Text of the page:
“Michael” writes: “Freedom and determinism are empty categories; they cannot be employed to distinguish any sequence of events from any other.”
Logically, this could be because all events are free or because all events are determined. It seems likely that the writer thinks all events are causally determined.
Presumably by “events” the writer includes “actions.” However, without the concept of freedom there are no actions per se. Actions are performed by an actor, an agent who is a center of decision-making. In determinism, there are no agents. There is only a series of “sequences of events” – a constant stream beginning when time began and ending when the physical universe ceases to exist. Each event is the result of a prior event in mechanical fashion, and each event will cause some future event. Continue reading →
The corollary is that if you cannot avoid acting as if a proposition is true, then it must be true. You must at every moment act, willy nilly; so it is true that you can act. Your agency is real. There is literally no way around this operational presupposition. There is no way for us to be, except by an implicit presupposition of its truth. And the only way for us not to be – namely, suicide – is a way that, again, implicitly presupposes its truth. You can’t kill yourself if you can’t act. You can kill yourself. So you can act. QED.
You can’t act as if you can’t act, for example. So, it is not true that you can’t act. Likewise, you can’t think that you can’t think; can’t be aware that you can’t be aware; can’t mean that there is no meaning; can’t yourself suffer the illusion that your self is an illusion; and so forth.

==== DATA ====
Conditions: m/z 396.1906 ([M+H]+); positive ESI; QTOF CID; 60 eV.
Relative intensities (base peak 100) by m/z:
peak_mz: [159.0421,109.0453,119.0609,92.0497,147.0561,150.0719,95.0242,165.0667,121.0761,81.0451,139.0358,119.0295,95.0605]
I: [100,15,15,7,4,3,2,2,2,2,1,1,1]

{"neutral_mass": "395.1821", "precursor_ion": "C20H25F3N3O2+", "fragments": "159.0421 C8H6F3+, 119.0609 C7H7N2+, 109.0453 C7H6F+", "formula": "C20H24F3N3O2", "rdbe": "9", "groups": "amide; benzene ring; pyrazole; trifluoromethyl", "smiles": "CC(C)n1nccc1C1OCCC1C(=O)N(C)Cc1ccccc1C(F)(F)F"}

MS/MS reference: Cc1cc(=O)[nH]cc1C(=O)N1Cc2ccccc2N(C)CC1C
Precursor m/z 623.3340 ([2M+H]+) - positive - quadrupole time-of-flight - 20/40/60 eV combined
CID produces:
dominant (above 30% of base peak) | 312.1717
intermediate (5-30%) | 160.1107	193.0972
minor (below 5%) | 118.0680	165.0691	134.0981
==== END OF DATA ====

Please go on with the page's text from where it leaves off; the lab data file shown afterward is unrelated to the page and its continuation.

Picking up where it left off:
Extending this notion a bit further: you can’t say that there is no such thing as metaphysical truth other than by asserting a putative metaphysical truth. Ditto for moral truths, and aesthetic truths: you can’t say that morals or aesthetics are relative except by asserting a moral or aesthetic absolute. Indeed, this holds for any sort of truth. You can’t say there is no political truth other than by asserting a putative political truth, for example.
Nominalism and positivism both fall before this scythe. Nominalism can be asserted only by means of the very universals it reprehends. Positivism itself is among the propositional systems that cannot be logically or empirically demonstrated, and insists are therefore meaningless; so that its assertion is its contradiction.
Also, of course, you can’t for very long successfully live as if an important falsehood were true. We’ve all proved this for ourselves a million times.
Thus the very rejection of God is an implicit recognition of him. You can’t rebel against a nonexistent Lord.
This one is so simple, I’m shocked it took me so long to get it. But it eliminates ab initio a whole raft of perplexing conundra; not least, the puzzle of self-reference: of how it is that we can apprehend ourselves.
The basic idea is that we can only apprehend what is, and is therefore definite: definitely itself, and not some other thing. To the extent that a thing has not yet finished becoming, and thus become forever fixed in its character, it is not yet in fact out there for us to apprehend. It is invisible to us, and to all others, because, being as yet indefinite, it has as yet no definite character that we might grasp and evaluate. It just isn’t yet finished becoming. And until it is finished becoming, it isn’t yet anything in particular. It isn’t itself. It isn’t.
Until it is, and is therefore definitely itself and not something different, it cannot act qua itself. It cannot have any effect. We cannot be affected by it. We cannot feel it.
Of all the Philosophical Skeleton Keys I have written about, this one is the hardest. Not because it is inherently complicated, but rather because it is so simple, and so powerful; and because the moment I understood it so many perplexities so completely vanished that I have now but little recollection of them. So well did this Key dispose of so many problems, that I cannot now well remember what most of them even were!